• RPM packages (file extensions: .rpm, .src.rpm), a package format used by select distributions such as CentOS, Fedora, Mageia and openSUSE. They are built based on the contents of a whole directory, entitled rpmbuild, and its subdirectories. The most important file in the rpmbuild directory and its subdirectories is called a spec file, which has the .spec file extension. This spec file contains package metadata and build instructions, similarly to ebuilds and PKGBUILDs.

Arch Linux Packages

Arch Linux packages are xz-compressed tar archives that are built and installed using commands provided by the pacman package on Arch Linux. ALPs are the package format used by Arch Linux derivatives (like Manjaro Linux) along with the “independent” distributions, Frugalware Linux and KaOS, which also use the pacman package manager, so this information should be applicable to packaging on these distributions too.

ALP Contents

ALPs have the following contents:


where $INSTALLED_FILES are, of course, the installed files of the package with its respective file structure. For example, for the broadcom-wl package the $INSTALLED_FILES have the directory structure:

 - lib/
   - modprobe.d/
     - broadcom-wl.conf
   - modules/
     - extramodules-4.4-ARCH/
       - wl.ko.gz
 - share/
   - licenses/
     - broadcom-wl/
       - LICENSE

The package metadata (which is used by pacman when it installs new packages to check for file conflicts and such) is stored in the four hidden files (that is, those with . in their filename) in the package’s top-level directory.

PKGBUILD Structure

ALPs are built from PKGBUILDs using the makepkg command that comes bundled with the pacman package manager. They are the easiest packages to build, in my opinion. PKGBUILDs have the following general format (for more details see the PKGBUILD(5) man page):

# ~ Maintainer/Contributor name and email ~
pkgname=      # The package's name.
pkgver=       # The upstream package version, e.g., 1.5.0 for Atom 1.5.0.
pkgrel=       # The PKGBUILD revision number.
pkgdesc=      # The PKGBUILD's description.
arch=         # The architecture(s) on which the package is to be built.
url=          # The website of the package.
license=      # The legal license of the package.
depends=      # Runtime dependencies.
makedepends=  # Build dependencies.
optdepends=   # Optional dependencies.
provides=     # What the package provides.
conflicts=    # The package conflicts.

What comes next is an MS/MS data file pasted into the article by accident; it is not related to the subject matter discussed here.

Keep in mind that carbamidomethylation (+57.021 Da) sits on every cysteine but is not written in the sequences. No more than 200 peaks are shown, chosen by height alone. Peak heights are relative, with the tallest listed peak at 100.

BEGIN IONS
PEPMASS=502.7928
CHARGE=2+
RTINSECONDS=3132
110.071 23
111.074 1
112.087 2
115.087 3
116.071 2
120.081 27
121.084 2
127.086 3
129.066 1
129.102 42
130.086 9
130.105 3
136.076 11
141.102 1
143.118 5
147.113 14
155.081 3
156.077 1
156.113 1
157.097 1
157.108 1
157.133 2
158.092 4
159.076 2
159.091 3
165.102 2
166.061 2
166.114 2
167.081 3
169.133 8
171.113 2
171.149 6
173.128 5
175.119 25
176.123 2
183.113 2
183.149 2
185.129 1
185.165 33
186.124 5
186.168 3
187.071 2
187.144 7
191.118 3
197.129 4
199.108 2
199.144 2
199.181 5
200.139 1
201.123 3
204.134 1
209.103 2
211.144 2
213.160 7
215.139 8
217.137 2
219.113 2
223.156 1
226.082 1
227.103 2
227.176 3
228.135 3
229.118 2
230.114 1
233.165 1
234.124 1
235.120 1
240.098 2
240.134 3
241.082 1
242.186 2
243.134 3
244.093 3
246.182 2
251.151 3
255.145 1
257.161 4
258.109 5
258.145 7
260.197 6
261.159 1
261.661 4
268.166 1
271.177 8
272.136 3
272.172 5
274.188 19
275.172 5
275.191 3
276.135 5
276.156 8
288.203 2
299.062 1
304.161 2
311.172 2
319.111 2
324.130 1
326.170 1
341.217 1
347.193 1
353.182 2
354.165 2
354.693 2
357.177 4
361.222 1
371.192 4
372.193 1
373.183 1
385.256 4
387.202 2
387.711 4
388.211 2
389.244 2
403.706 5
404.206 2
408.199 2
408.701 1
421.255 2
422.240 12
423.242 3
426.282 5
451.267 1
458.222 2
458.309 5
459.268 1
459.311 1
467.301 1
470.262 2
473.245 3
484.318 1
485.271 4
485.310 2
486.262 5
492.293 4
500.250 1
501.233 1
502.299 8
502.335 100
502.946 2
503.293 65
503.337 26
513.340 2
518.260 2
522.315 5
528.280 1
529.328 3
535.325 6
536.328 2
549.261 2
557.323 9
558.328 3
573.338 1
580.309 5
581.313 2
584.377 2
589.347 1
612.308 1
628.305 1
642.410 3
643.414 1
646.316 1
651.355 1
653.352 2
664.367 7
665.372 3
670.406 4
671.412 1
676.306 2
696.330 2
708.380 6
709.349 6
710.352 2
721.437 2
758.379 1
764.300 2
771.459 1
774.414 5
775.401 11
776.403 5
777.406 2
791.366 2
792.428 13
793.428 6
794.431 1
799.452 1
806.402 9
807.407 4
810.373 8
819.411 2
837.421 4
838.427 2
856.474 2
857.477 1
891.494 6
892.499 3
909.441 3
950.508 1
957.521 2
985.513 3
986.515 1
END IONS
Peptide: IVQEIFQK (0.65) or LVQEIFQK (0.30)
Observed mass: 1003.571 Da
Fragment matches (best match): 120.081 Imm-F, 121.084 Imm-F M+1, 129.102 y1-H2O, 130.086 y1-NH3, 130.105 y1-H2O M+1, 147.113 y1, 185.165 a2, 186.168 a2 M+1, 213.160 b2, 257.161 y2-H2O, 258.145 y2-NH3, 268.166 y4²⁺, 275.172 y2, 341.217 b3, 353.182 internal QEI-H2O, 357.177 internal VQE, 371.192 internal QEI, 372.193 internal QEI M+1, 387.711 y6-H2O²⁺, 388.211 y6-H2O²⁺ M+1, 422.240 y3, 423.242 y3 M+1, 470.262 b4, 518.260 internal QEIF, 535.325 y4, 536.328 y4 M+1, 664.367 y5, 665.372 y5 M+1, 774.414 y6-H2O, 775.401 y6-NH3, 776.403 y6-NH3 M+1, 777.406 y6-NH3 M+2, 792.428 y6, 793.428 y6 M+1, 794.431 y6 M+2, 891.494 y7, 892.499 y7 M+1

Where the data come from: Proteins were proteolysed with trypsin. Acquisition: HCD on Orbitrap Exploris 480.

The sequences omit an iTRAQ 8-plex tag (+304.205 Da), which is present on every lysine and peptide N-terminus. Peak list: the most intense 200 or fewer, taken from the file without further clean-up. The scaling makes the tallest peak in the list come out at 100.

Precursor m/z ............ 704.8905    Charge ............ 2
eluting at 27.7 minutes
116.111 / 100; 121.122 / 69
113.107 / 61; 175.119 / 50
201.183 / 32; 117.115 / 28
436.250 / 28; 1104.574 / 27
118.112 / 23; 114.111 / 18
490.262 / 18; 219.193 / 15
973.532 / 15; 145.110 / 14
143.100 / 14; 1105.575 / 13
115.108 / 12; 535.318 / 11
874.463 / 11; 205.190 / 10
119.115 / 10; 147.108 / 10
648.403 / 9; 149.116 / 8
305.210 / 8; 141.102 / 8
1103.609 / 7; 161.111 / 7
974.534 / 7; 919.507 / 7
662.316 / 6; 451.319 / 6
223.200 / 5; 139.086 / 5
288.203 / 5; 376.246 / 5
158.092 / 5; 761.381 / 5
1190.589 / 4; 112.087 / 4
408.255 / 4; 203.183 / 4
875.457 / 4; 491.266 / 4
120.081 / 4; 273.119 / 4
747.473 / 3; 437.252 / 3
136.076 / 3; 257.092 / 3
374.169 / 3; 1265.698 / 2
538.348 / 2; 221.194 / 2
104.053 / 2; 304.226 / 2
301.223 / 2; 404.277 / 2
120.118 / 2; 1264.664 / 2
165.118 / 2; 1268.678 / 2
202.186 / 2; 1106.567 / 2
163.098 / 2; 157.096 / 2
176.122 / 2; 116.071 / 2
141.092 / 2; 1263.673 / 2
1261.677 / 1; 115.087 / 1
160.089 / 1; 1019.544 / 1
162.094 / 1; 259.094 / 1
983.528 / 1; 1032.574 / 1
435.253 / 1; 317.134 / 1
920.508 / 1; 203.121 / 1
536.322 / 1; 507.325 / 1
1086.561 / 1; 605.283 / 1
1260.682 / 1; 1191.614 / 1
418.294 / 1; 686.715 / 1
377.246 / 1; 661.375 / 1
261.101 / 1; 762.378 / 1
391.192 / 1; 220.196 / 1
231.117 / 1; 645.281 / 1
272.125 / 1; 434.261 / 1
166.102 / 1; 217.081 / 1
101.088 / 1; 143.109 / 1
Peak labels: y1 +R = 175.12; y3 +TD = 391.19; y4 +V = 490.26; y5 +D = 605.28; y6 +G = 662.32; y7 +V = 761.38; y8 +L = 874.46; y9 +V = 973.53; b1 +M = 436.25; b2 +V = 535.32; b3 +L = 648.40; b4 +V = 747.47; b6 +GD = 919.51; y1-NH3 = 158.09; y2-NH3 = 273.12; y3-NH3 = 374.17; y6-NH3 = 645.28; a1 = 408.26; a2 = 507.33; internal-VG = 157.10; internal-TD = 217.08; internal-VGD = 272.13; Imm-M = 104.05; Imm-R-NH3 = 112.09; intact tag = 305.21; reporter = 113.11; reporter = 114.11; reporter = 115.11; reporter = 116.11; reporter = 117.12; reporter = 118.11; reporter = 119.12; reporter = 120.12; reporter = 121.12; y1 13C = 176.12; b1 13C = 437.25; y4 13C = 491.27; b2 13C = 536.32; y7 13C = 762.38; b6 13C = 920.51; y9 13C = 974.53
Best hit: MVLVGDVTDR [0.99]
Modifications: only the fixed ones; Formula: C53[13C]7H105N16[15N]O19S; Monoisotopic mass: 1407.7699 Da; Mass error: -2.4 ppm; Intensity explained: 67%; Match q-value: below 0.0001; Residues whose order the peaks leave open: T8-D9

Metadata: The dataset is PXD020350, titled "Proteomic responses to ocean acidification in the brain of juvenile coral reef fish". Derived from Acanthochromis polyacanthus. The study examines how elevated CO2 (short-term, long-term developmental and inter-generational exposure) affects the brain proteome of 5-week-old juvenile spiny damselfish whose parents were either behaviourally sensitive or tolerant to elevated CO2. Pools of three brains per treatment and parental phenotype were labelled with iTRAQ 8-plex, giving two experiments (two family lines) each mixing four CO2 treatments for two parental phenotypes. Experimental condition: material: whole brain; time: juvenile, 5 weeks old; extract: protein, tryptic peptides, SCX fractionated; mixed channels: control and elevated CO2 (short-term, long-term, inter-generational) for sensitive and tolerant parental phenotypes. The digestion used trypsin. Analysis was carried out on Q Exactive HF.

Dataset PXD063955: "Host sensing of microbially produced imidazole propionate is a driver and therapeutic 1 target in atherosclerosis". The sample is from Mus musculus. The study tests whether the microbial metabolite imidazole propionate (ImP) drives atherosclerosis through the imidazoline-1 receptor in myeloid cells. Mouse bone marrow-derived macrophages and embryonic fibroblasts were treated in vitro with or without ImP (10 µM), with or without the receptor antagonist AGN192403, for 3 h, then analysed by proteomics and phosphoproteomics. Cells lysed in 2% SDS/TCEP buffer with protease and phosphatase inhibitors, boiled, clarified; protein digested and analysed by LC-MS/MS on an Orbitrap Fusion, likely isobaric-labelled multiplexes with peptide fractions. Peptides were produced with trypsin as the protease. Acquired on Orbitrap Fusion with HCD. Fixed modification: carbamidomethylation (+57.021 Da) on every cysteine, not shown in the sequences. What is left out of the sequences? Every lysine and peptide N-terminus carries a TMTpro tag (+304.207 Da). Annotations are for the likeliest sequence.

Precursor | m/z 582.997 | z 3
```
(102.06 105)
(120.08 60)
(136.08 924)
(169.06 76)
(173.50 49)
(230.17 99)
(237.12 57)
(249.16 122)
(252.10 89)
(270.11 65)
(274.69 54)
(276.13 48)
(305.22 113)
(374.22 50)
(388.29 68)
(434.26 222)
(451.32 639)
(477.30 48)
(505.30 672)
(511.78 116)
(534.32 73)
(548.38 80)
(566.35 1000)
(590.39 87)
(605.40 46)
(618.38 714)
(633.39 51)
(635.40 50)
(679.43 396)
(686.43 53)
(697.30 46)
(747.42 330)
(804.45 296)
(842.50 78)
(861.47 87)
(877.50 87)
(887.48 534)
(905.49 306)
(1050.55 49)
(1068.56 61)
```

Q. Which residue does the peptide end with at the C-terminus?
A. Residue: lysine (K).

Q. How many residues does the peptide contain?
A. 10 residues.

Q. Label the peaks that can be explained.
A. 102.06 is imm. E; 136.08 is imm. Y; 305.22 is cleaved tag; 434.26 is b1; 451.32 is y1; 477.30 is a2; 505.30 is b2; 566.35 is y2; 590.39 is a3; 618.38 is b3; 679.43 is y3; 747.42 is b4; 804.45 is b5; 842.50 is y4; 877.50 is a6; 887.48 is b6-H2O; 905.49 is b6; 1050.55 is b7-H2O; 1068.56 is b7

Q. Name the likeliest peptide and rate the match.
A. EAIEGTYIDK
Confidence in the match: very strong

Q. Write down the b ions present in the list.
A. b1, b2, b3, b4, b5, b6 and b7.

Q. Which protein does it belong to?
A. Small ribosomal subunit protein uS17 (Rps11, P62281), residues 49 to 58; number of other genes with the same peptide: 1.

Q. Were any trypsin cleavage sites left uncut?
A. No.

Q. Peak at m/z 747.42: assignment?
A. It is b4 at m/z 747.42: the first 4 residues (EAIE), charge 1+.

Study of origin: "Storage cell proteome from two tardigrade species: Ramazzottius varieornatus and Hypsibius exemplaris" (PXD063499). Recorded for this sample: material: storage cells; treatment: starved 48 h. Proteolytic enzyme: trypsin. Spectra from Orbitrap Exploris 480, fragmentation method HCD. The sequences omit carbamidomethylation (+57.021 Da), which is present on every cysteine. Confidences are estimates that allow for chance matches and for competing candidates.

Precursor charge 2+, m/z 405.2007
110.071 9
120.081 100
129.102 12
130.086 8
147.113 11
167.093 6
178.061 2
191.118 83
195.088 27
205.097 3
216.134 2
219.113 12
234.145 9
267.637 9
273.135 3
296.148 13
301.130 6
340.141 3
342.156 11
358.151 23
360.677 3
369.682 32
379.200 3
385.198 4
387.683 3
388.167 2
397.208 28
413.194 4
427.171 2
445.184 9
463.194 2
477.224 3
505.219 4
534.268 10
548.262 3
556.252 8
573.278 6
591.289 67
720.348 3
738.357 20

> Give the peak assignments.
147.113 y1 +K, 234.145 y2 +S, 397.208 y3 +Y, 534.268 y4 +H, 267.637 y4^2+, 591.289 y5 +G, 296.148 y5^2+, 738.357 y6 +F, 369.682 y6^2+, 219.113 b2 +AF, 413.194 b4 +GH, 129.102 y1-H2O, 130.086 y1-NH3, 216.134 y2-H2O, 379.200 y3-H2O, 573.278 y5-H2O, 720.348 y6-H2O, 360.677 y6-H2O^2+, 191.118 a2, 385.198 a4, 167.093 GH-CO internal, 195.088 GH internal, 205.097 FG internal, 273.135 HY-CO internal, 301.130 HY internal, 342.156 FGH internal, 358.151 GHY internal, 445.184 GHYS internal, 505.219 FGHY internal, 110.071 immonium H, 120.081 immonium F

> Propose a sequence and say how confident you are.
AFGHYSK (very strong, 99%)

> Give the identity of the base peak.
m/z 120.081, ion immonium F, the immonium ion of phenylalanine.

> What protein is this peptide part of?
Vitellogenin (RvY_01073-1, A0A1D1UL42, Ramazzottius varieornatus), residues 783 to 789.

source=       # The source files required; also includes patches.
sha256sums=   # SHA256 sums of the source files.
md5sums=      # MD5 sums of the source files. Usually used INSTEAD of sha256sums.
install=      # Install files.

prepare() {   # Prepare the sources. Most commonly you will find sed functions
}             # and patches being applied here.

build() {     # Perform any compiling of the source code that may be necessary.
}             # You may also see configure scripts being run here.

package() {   # This will actually build the package. If more than one package is
}             # built from the one PKGBUILD then more than one package() function is provided.

the sha256sums can be replaced with sha512sums and sometimes GPG signatures are used also. For example, the Linux kernel PKGBUILD, in the core pacman repository, uses GPG and sha256sums to check package integrity and validity. The variable definition lines (that is, the pkgname line through to install line) provide mostly the package’s metadata and security checks (as well as variables that can be used in the following functions), while the prepare(), build() and package() functions are responsible for the actual building of the package. The install line defines the .install file that contains pre-, peri- and post-install checks and functions that need to be executed for the package. Here is an example PKGBUILD I have used to build gVim 7.4.1525:

# Maintainer: Brenton Horne <brentonhorne77 at gmail dot com>
# Contributor: Peter Mattern <pmattern at arcor dot de>

pkgdesc="Vim the editor. CLI version and GTK2 GUI providing majority of features."
arch=("i686" "x86_64")
depends=("gtk2" "hicolor-icon-theme" "gtk-update-icon-cache" "desktop-file-utils")
optdepends=("lua: Lua interpreter" "perl: Perl interpreter" "python: Python 3 interpreter"
            "python2: Python 2 interpreter" "ruby: Ruby interpreter")
makedepends=("lua" "python" "python2" "ruby")
provides=("gvim" "xxd" "vim-runtime")
conflicts=("vim-minimal-git" "vim-git"
           "vim-minimal" "vim" "vim-python3" "gvim" "gvim-python3")

prepare() {

    # set global configuration files to /etc/[g]vimrc
    sed -i 's|^.*\(#define SYS_.*VIMRC_FILE.*"\) .*$|\1|' ${srcdir}/${_pkgname}-${pkgver}/src/feature.h


build() {

    cd "${srcdir}/${_pkgname}-${pkgver}"
    ./configure \
      --enable-fail-if-missing \
      --with-compiledby='Arch Linux AUR' \
      --prefix=/usr \
      --enable-gui=gtk2 \
      --with-features=huge \
      --enable-cscope \
      --enable-multibyte \
      --enable-perlinterp=dynamic \
      --enable-pythoninterp=dynamic \
      --enable-python3interp=dynamic \
      --enable-rubyinterp=dynamic \


package() {

    # actual installation
    cd "${srcdir}/${_pkgname}-${pkgver}"
    make DESTDIR=$pkgdir install

    # desktop entry file and corresponding icon
    install -D -m644 ../gvim.desktop      $pkgdir/usr/share/applications/gvim.desktop
    install -D -m644 runtime/vim48x48.png $pkgdir/usr/share/icons/hicolor/48x48/apps/gvim.png

    # remove ex/view and man pages (normally provided by package 'vi' on Arch Linux)
    cd $pkgdir/usr/bin ; rm ex view